Between his feature film efforts, Zhang strives to continue producing long-form documentaries. 1994's The Square documents daily life in Tiananmen Square, in the immediate years following the events of the 1989 Democracy demonstrations. The surreptitious shoot took the guise of a program production crew for China Central Television (CCTV).

The late 1990s, meanwhile, saw Zhang indulging again in his interest in documentary form with Demolition and Relocation in 1998, an account of the destruction of Beijing's Hutongs. In 1999, Zhang made Crazy English, which followed Crazy English-founder and motivational speaker Li Yang in a film Zhang himself described as a cross between Triumph of the Will and Forrest Gump.[8] 2000's Miss Jin Xing, meanwhile, follows Zhang's interest in society's marginalized with a touching portrait of China's most famed transsexual, Jin Xing, a man who in 1996 decided to become a woman. Jin's story is told through a series of interviews with those who know her as well as with Jin herself.

Other media

Besides films, Zhang has also directed numerous music videos and commercials. His most fruitful collaboration was with Chinese musician Cui Jian, resulting in several music videos, including the winner of the Best Asian Video, Wild in the Snow, at the 1991 MTV Music Video Awards.[8] In 2000 he was a member of the jury at the 22nd Moscow International Film Festival.[9]


Year English Title Chinese Title Pinyin Notes
1990 Mama 妈妈 Māma
1993 Beijing Bastards 北京杂种 Běijīng zá zhǒng
1994 The Square 广场 Guǎng chǎng Documentary
1996 Sons 儿子 Érzi
1996 Danish Girls Show Everything 丹麦姑娘 Vignette in a comic anthology film
1997 East Palace, West Palace 东宫西宫 Dōng gōng xī gōng Screened at Cannes[10]
1998 Demolition and Relocation 钉子户 Ding zi hu Short documentary
1999 Crazy English 疯狂英语 Fēng kuáng yīng yǔ Documentary
1999 Seventeen Years 过年回家 Guò nián huí jiā
2000 Miss Jin Xing 金星小姐 Jin xing xiaojie Short documentary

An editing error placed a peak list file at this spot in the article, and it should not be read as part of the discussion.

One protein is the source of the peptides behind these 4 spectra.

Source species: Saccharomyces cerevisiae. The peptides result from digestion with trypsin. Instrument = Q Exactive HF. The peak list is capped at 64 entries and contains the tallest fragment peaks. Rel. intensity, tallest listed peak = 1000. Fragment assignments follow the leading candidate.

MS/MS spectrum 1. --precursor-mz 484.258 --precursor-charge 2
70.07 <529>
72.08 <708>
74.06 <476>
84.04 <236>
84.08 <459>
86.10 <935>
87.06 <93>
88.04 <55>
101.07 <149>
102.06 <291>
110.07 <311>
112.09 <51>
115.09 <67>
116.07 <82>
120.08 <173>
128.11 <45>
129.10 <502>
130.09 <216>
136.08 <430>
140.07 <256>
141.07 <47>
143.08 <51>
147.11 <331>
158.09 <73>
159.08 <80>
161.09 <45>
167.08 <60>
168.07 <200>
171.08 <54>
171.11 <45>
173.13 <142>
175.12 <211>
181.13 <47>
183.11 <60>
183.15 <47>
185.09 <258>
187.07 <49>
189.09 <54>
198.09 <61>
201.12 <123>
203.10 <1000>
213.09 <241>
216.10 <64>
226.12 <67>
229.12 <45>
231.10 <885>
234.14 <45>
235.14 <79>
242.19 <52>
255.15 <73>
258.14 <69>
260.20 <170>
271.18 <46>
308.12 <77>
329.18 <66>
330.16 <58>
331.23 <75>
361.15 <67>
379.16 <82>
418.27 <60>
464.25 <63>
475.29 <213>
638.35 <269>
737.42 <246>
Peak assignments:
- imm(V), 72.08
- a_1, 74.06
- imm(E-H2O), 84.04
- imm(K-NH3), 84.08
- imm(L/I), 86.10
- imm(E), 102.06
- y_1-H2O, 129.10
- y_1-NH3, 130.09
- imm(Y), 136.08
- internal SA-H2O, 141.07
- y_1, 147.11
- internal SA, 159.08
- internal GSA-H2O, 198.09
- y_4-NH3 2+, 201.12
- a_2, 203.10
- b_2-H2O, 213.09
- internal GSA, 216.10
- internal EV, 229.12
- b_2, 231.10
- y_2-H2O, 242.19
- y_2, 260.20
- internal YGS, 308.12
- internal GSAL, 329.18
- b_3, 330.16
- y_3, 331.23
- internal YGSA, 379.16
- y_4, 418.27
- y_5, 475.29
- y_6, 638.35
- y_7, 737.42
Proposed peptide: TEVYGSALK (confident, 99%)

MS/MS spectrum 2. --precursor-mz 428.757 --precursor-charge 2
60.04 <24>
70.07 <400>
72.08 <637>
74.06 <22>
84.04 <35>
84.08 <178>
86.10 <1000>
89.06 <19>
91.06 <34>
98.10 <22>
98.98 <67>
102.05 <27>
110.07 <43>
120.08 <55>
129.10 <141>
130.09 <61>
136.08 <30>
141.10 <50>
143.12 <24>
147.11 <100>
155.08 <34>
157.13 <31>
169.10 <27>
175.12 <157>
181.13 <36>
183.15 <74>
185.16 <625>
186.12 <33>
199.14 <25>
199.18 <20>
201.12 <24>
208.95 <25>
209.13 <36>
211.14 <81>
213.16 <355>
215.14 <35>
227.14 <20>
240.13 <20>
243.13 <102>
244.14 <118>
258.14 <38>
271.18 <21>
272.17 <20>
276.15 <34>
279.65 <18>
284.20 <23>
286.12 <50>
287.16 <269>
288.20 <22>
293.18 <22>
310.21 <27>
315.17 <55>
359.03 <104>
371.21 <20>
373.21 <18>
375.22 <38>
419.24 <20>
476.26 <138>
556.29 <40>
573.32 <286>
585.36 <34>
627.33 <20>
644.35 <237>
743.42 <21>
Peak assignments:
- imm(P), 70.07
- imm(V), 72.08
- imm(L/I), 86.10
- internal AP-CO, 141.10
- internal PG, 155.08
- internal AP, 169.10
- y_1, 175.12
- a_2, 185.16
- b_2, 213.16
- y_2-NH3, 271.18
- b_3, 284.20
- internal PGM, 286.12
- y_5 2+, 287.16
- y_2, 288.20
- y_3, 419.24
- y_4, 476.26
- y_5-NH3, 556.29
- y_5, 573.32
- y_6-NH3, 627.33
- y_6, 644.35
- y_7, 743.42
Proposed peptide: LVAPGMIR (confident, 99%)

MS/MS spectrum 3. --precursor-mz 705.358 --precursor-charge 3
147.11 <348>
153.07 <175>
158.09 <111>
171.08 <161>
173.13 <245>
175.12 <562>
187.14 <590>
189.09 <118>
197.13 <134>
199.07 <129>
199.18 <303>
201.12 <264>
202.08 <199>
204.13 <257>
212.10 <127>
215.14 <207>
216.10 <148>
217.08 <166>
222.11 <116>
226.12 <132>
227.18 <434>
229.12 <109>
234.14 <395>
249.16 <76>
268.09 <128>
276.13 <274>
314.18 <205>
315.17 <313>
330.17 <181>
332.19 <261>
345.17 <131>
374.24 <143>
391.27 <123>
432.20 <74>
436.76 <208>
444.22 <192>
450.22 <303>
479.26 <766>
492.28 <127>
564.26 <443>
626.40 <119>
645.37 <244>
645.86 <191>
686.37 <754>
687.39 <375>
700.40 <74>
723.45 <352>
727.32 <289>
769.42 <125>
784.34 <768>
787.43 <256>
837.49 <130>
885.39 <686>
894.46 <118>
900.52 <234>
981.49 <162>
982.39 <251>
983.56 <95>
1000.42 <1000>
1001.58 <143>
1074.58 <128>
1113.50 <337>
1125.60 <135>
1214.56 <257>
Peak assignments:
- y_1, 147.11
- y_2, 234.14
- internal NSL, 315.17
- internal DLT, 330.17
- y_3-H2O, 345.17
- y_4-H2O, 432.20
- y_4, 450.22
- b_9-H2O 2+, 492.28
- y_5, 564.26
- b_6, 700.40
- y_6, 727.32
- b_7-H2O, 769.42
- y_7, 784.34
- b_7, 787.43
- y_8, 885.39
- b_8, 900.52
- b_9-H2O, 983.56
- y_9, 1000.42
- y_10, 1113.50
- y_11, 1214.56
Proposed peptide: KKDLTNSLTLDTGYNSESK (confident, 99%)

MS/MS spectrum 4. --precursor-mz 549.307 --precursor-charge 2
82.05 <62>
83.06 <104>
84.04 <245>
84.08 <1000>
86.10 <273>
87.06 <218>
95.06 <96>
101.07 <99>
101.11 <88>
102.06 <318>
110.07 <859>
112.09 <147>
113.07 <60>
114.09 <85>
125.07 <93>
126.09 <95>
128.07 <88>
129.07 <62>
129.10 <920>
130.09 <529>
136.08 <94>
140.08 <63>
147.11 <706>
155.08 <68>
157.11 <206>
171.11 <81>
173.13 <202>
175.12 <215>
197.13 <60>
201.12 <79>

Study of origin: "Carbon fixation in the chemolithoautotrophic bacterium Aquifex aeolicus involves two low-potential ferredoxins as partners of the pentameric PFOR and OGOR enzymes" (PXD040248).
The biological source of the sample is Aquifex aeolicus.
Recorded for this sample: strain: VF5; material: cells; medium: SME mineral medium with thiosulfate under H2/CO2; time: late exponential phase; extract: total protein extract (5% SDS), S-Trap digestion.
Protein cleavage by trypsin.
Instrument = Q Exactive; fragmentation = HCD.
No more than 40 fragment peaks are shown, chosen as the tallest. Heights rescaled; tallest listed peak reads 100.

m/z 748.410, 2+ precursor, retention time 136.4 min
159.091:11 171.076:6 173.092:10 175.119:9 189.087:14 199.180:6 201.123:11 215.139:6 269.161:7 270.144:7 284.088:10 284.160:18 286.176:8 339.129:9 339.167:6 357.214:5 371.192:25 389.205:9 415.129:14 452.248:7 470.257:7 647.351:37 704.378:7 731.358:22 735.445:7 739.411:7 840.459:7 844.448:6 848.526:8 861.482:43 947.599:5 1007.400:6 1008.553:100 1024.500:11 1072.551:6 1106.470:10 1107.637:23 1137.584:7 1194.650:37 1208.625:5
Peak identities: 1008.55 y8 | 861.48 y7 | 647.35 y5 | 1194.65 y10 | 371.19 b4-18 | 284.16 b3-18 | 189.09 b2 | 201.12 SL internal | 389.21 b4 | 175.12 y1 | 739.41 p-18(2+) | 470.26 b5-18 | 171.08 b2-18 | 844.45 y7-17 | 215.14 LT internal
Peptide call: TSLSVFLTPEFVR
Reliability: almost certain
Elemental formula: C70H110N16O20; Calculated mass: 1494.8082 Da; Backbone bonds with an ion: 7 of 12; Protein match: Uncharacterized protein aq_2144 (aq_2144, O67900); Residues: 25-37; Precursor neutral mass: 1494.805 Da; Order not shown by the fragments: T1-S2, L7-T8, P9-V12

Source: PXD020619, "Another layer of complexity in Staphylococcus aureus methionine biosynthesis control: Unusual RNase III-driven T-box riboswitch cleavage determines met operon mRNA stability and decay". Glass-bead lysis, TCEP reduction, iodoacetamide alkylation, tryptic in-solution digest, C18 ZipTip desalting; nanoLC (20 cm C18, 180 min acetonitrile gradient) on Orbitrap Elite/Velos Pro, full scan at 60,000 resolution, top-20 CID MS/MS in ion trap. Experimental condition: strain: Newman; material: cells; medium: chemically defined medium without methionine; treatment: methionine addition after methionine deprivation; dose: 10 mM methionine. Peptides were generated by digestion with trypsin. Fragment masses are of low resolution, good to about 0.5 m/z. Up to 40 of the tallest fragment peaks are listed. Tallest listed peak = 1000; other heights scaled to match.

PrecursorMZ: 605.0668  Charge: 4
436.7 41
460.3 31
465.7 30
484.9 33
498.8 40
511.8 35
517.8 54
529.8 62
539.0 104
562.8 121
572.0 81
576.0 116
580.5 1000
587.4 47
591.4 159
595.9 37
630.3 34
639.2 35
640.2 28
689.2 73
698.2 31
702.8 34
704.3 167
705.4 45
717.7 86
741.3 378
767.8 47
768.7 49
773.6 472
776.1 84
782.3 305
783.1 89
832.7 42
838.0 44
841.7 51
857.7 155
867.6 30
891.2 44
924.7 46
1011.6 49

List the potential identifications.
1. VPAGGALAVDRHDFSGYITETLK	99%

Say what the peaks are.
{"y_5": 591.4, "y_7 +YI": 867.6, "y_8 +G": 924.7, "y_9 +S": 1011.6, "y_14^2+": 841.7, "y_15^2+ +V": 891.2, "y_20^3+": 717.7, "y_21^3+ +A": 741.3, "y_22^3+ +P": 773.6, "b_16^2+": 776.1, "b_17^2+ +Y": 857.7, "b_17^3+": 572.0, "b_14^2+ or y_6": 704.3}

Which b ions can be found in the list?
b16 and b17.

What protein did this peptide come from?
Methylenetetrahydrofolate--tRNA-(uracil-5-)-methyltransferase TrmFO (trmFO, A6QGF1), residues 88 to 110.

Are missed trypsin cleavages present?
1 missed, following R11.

2000 Hainan Hainan 海南,海南 Hainan Hainan
2002 I Love You 我爱你 Wǒ ài nǐ
2003 Jiang Jie (a film of the opera Sister Jiang) 江姐 Jiang jie
2003 Green Tea 绿茶 Lǜ Chá
2006 Little Red Flowers 看上去很美 Kàn shàng qù hén měi
2008 Dada's Dance 达达 Dádá
2013 Beijing Flickers 有种 Yǒu Zhǒng


  1. 1 2 Tasker, Yvonne (2002). "Zhang Yuan" in Fifty Contemporary Filmmakers. Routledge Publishing, p. 419. ISBN 0-415-18974-8. Google Book Search. Retrieved 2008-08-24.
  2. Movie Database list of nominations and awards won by Zhang Yuan at international film festivals
  3. Barmé, Geremie R. (2000). In the Red: On Contemporary Chinese Culture. Columbia University Press, p. 190. ISBN 0-231-10615-7. Google Book Search. Retrieved 2008-08-24.
  4. Li Xiao (translator) (2003-09-19). "Art of Regret: Talking Film with Zhang Yuan". China.org. Retrieved 2007-09-08.
  5. 1 2 "Zhang Yuan's films". Zhang-yuanfilms.com. Archived from the original on 2007-07-05. Retrieved 2007-09-08.
  6. Halligan, Fionnuala (1994-05-30). "In Surprise Move, Ministry Issues Blacklist: A Crackdown on Filmmakers". The International Herald Tribune. Retrieved 2008-11-17.
  7. Zhang Yuan's career overview at AllMovie Guide
  8. 1 2 Berry, Michael (2002). "Zhang Yuan" in Speaking in Images: Interviews with Contemporary Chinese Filmmakers. Columbia University Press, p. 144. ISBN 0-231-13331-6. Google Book Search. Retrieved 2008-08-25
  9. "22nd Moscow International Film Festival (2000)". MIFF. Archived from the original on March 28, 2013. Retrieved 2013-03-26.
  10. "Festival de Cannes: East Palace, West Palace". festival-cannes.com. Archived from the original on October 6, 2012. Retrieved 2009-09-26.